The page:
Ontario Town Hall is located at 1850 Ridge Road, Ontario, NY 14519; phone: 315-524-7105.
Ontario was set off from Williamson as Freetown in 1807. The name was changed to Ontario in 1808. It originally included Walworth which was taken off in 1829. The town takes its name from Lake Ontario, which forms its northern boundary.
In 1810 Noah Fuller, while hunting, found two salt springs, which he secured by title and sold to Stimson & Shanks, who commenced manufacturing salt that same year.
In 1811 a Mr. Knickerbocker, in digging a well near the center of the town, discovered the first bed of iron ore here in the form of red oxide. Extending east and west it had an average width of half a mile and a depth from 6 to 40 inches. Little notice was taken of Knickerbocker's discovery until 4 or 5 years later when Samuel Smith, one of Walworth's pioneers, constructed a forge near the furnace dam and began manufacturing iron. Soon afterward 2 more forges were erected. In 1825 Henry S. Gilbert built the first furnace at Furnaceville. The iron was drawn to Rochester. In 1840 the Clinton Iron Company erected another furnace which operated until 1867 when the plant was burned.
The Lake Ontario Shore Railroad was constructed through the town and opened in 1874.
The first settler in Ontario was Freeman Hopkins, who came from Rhode Island and located on the lake shore in 1806. Being a Quaker, he returned with his family to the east upon the beginning of hostilities with the British in 1812, but came again to this town in 1818. He built the first saw mill, and becoming blind in old age he drowned himself in a cistern. The birth of his daughter Melissa on May 7, 1806, was the first in Ontario.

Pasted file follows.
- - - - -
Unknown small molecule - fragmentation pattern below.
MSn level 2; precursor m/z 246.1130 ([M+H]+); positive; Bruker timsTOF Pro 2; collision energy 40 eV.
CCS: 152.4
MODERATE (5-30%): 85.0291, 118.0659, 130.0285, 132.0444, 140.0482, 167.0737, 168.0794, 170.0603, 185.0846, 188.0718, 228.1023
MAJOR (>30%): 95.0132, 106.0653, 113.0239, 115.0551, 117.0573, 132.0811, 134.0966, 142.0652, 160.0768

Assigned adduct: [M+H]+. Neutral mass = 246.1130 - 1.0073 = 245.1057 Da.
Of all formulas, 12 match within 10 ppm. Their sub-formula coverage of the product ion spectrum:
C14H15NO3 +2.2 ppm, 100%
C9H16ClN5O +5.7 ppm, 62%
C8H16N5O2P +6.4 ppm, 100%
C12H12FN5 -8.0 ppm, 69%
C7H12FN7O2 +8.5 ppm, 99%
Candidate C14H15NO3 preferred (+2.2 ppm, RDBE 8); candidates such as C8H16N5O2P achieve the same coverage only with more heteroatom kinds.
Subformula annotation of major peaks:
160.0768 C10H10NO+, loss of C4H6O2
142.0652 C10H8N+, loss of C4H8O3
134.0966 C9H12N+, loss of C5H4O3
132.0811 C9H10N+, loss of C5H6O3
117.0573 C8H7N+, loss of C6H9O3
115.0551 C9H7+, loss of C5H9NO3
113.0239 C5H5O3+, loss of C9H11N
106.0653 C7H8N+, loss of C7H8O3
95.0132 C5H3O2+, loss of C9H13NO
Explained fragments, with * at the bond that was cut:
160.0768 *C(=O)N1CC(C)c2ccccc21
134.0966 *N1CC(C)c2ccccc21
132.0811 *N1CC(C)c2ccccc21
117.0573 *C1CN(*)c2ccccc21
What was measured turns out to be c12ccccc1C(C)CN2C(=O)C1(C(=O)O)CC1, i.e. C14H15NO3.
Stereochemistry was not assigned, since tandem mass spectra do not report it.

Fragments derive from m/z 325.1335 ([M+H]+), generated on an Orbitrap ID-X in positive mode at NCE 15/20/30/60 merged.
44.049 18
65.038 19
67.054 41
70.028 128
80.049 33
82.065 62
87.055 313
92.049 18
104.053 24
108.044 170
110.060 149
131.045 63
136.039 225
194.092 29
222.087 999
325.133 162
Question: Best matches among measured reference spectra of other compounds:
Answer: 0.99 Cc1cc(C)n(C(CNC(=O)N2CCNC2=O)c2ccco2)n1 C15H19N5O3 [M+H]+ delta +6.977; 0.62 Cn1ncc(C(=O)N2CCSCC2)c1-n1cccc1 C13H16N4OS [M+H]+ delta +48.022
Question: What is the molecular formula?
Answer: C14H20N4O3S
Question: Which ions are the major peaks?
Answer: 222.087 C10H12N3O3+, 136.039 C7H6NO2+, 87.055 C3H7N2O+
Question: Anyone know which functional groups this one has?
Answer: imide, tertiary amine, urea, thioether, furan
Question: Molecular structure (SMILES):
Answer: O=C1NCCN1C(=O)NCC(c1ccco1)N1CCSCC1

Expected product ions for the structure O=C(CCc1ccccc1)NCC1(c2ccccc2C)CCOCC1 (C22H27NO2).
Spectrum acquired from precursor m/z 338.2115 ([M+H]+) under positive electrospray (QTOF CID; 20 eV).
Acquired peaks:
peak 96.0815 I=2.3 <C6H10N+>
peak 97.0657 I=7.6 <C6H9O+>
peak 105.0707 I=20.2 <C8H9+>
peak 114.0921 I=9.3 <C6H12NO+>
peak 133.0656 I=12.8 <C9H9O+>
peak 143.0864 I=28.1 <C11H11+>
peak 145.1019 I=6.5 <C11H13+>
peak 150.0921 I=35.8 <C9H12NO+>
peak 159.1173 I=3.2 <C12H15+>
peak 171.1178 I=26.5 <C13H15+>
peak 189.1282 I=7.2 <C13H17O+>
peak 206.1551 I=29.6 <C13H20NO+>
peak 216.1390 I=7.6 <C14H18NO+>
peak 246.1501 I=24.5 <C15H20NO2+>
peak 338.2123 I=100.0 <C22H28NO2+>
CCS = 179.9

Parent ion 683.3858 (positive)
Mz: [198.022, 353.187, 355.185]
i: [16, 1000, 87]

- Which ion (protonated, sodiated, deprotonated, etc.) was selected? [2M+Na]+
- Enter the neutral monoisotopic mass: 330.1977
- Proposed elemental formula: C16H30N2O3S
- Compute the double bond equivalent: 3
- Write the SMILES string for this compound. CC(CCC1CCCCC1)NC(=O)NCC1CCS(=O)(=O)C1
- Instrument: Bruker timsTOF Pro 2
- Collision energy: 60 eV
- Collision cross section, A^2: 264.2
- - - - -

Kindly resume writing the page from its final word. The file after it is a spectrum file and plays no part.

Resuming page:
In 1807 Peter Thatcher settled with his family in the north part of the town in a log cabin which he had caused to be built the year before. He came in a one-horse wagon from Oneida County, and was the pioneer blacksmith in Ontario, building a log shop near his home in 1811. Daniel Inman came here from Connecticut in 1807 and purchased 400 acres where Ontario village now stands. He erected his log dwelling on the site of the old steam mill. In 1810 he built the first tavern and at an early day put up a saw mill. He was the first postmaster and collector in town, and a prominent and influential man for many years. He subsequently went west with his son, Joseph.